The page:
[Editor’s Note: The relationship between crime and urban form is an important, but under-discussed, phenomenon. As such, it is our pleasure to give the Spacing Vancouver readers a three-part series by contributor Ian Lowrie who is attempting to looking at Vancouver crime patterns.]
Living in Vancouver I always believed the city to be a mostly safe place. Even the “rougher” parts of town never gave me much trouble with a little common sense, and as long as I wasn’t a targeted gang member eating at a downtown steakhouse, I have usually felt safe.
This is why I was surprised to see Vancouver ranked so high on Maclean’s magazine round up of the most dangerous Canadian cities. Not only are the highest national crime rates coming from cities in the west of the country, but Vancouver proper is ranked at an intimidating 18, which is well above other major metropolitans like Toronto at 52 and Ottawa at 74. The rankings are based on six criminal offences: aggravated assault, robbery, homicide, breaking and entering, auto theft and sexual assault.
I recommend taking a look at Maclean’s interactive crime map of Canada for the full comparison.
In 2010 I became interested in mapping Vancouver crime as a means of learning about the spatial qualities that contribute to criminal activity. Admittedly, I began the exercise with the naïve perception that the most dangerous things in this city are loose granola on bike paths and closing Skytrain doors. However, I was quick to learn that behind the Cascadian zeal of group hugs and Ecotopia is a backstory of dark urban crime.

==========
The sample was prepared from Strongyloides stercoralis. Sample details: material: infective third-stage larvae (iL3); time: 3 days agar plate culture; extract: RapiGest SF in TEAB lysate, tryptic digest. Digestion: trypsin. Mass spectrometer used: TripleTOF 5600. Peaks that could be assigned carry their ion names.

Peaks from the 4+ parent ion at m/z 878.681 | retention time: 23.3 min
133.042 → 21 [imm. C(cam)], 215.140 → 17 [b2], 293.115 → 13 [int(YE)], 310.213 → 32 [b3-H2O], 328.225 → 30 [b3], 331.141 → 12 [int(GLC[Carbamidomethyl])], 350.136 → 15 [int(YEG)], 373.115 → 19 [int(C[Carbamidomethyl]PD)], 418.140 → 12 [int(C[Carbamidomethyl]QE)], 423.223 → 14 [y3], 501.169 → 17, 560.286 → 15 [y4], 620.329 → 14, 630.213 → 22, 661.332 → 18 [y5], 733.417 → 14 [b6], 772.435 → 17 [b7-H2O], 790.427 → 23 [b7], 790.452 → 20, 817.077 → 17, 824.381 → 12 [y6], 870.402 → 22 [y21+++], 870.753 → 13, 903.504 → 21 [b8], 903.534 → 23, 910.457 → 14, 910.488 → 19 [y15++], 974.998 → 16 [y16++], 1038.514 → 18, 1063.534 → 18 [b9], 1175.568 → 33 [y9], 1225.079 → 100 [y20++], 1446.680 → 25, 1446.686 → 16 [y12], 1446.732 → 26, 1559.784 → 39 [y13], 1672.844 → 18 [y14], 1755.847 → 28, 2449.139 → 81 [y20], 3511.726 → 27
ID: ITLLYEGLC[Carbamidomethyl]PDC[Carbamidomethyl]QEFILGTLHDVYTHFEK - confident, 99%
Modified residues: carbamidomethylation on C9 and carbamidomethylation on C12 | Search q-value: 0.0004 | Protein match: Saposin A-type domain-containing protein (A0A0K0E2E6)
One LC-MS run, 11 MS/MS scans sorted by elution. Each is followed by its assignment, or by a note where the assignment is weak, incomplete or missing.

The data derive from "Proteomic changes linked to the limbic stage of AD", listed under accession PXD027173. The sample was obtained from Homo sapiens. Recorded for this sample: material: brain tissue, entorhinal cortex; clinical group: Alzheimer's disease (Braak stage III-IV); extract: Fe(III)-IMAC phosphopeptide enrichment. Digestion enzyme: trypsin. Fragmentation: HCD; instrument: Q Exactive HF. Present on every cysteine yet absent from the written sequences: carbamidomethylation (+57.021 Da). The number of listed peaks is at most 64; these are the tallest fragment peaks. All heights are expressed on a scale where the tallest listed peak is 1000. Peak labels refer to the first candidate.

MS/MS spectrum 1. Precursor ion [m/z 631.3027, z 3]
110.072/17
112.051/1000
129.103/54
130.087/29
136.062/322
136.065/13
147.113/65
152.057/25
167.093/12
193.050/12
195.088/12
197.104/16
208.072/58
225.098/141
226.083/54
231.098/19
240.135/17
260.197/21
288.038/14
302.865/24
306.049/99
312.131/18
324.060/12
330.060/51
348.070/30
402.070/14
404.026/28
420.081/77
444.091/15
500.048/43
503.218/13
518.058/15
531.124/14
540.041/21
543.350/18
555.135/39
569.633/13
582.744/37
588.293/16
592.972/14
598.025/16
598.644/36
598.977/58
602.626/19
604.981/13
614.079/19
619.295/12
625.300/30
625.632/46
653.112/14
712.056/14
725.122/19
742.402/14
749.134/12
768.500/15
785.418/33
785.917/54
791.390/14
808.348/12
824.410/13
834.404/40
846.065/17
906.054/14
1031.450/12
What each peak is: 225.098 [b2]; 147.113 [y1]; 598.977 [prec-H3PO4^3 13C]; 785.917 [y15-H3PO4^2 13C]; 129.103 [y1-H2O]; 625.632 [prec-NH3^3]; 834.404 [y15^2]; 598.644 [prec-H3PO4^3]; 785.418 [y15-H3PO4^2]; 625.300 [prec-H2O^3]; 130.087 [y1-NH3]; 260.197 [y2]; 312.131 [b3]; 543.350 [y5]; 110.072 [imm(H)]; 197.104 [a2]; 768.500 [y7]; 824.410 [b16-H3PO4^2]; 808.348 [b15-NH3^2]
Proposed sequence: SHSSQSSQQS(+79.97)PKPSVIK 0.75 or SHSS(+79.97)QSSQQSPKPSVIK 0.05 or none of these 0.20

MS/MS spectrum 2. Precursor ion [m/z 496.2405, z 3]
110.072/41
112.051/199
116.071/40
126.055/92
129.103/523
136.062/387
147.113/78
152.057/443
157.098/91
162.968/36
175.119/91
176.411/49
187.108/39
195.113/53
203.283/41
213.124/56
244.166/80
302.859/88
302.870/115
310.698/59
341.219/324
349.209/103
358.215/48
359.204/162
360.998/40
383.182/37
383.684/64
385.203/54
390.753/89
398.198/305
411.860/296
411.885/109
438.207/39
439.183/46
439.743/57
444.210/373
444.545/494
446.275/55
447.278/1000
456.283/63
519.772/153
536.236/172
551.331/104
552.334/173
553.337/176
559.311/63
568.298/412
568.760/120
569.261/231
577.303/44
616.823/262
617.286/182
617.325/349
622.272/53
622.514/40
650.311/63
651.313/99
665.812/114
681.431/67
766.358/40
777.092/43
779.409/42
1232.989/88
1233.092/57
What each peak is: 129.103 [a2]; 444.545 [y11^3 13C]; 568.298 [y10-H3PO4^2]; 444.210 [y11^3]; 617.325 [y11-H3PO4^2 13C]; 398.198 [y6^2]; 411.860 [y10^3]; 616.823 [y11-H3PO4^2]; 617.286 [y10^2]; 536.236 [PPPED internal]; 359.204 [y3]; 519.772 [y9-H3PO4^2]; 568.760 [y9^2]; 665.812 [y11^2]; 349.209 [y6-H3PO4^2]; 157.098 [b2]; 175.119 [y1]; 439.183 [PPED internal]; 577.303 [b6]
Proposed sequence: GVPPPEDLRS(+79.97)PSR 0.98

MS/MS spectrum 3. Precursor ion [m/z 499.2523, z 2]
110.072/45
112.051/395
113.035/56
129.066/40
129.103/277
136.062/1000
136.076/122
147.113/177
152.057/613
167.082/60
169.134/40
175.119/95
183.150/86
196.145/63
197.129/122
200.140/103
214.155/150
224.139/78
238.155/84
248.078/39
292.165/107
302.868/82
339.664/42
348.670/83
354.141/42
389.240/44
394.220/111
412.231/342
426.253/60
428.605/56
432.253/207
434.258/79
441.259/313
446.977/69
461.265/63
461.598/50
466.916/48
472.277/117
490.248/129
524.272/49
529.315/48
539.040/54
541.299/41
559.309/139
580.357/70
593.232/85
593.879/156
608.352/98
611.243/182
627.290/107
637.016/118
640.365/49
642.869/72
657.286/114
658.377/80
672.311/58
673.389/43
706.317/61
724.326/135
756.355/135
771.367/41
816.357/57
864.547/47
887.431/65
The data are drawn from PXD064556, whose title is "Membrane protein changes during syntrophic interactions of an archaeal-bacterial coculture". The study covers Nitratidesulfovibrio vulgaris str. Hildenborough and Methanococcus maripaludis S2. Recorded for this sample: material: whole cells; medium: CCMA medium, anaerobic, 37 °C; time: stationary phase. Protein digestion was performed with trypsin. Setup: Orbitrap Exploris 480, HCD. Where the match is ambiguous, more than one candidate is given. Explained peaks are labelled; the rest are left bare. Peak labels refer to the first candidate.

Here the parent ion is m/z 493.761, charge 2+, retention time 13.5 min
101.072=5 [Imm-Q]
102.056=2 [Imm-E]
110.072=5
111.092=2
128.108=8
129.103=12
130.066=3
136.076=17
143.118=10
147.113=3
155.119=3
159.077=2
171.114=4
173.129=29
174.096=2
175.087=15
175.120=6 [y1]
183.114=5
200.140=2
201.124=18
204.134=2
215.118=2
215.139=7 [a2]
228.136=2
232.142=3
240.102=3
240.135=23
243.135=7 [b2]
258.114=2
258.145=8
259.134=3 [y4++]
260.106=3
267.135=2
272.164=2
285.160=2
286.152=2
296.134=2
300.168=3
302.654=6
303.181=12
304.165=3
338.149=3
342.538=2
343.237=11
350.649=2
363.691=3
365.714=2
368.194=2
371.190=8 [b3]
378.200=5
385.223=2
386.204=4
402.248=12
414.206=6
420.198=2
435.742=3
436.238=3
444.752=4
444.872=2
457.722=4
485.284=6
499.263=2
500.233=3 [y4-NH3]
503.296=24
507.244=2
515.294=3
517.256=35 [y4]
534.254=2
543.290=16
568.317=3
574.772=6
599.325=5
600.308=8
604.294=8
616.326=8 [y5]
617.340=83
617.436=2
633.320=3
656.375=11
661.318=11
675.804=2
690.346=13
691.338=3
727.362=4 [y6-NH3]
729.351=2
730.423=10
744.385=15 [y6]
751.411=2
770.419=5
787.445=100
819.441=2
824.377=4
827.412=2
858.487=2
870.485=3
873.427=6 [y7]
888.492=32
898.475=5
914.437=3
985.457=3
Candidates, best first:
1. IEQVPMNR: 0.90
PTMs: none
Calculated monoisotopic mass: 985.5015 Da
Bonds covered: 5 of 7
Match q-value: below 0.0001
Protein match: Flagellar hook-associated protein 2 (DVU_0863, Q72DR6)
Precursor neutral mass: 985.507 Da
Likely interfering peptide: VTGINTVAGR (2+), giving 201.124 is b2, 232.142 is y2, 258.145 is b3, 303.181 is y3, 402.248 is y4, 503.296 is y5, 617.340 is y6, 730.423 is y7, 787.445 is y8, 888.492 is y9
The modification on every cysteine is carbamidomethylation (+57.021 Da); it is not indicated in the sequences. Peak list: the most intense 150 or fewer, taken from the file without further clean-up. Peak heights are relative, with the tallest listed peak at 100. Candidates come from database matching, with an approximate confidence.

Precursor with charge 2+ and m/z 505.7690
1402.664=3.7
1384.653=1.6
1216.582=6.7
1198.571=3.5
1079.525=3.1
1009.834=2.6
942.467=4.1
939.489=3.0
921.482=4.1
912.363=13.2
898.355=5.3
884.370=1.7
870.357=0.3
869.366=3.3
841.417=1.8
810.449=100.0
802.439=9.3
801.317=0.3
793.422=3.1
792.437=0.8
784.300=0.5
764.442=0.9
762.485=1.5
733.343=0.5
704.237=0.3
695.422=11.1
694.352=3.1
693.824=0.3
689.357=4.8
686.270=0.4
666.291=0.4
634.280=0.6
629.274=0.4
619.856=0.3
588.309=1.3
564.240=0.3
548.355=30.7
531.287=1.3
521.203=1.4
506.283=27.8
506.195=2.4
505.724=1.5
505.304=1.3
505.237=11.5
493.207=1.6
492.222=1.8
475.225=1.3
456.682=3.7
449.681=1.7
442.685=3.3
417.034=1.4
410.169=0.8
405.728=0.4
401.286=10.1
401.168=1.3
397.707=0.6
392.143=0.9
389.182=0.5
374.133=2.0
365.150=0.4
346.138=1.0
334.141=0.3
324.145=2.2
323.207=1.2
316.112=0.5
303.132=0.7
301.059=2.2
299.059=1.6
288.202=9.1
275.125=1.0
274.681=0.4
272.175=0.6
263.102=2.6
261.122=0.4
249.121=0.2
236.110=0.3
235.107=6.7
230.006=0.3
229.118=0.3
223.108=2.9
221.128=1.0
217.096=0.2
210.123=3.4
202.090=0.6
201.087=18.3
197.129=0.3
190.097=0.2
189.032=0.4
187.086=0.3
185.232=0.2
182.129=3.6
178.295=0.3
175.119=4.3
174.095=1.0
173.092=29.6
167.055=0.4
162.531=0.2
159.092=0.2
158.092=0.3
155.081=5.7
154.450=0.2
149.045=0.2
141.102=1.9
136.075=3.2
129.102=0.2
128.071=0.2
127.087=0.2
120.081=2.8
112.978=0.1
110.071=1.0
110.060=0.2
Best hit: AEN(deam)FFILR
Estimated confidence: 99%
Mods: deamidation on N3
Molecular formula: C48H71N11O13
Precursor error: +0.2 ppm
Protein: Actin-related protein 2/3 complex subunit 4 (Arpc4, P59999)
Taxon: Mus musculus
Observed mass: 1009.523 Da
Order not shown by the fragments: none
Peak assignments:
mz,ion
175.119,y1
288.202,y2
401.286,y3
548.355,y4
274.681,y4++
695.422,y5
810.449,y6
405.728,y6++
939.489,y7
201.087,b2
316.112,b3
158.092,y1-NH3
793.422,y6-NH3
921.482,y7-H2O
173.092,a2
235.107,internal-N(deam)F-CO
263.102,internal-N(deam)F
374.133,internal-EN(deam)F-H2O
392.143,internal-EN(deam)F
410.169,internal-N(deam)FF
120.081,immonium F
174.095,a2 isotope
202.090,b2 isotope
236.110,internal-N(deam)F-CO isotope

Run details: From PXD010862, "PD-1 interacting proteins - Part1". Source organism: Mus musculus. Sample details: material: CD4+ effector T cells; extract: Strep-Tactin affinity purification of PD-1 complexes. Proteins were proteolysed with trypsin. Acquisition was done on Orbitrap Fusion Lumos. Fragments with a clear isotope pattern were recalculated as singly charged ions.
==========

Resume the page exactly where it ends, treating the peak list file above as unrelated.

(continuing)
The crime maps I’ve created are based on the Vancouver Police Department’s weekly released data on occurrences of theft from vehicle, grand theft auto, and commercial and residential break and entering between January and July 2009.
It is interesting to examine the most heavily affected areas and conversely the least affected. When comparing the crime maps with additional information we can begin to see more complex spatial patterns emerge. Density is the most evident parallel data set worth comparing, and there is little doubt that denser pockets of Vancouver are hardest hit by crime.
Furthermore, layering the maps with topographic contours shows higher elevations of the city seemingly more immune to criminal activity. Notably, the Westside neighbourhoods of Dunbar, Shaughnessy, and Point Grey appear less affected by crime. One could argue that affluence increases with altitude and with that comes a greater priority for security. Without diverting to generalizations, the question of height vs. crime remains a fascinating one.
In part two of Mapping Vancouver Crime look for a change in scale as we zoom in on some of the biggest bruises on the citywide maps and look for more spatial patterns.
Ian Lowrie is a member of studioCAMP. He holds a Bachelor of Environmental Design degree from the University of British Columbia.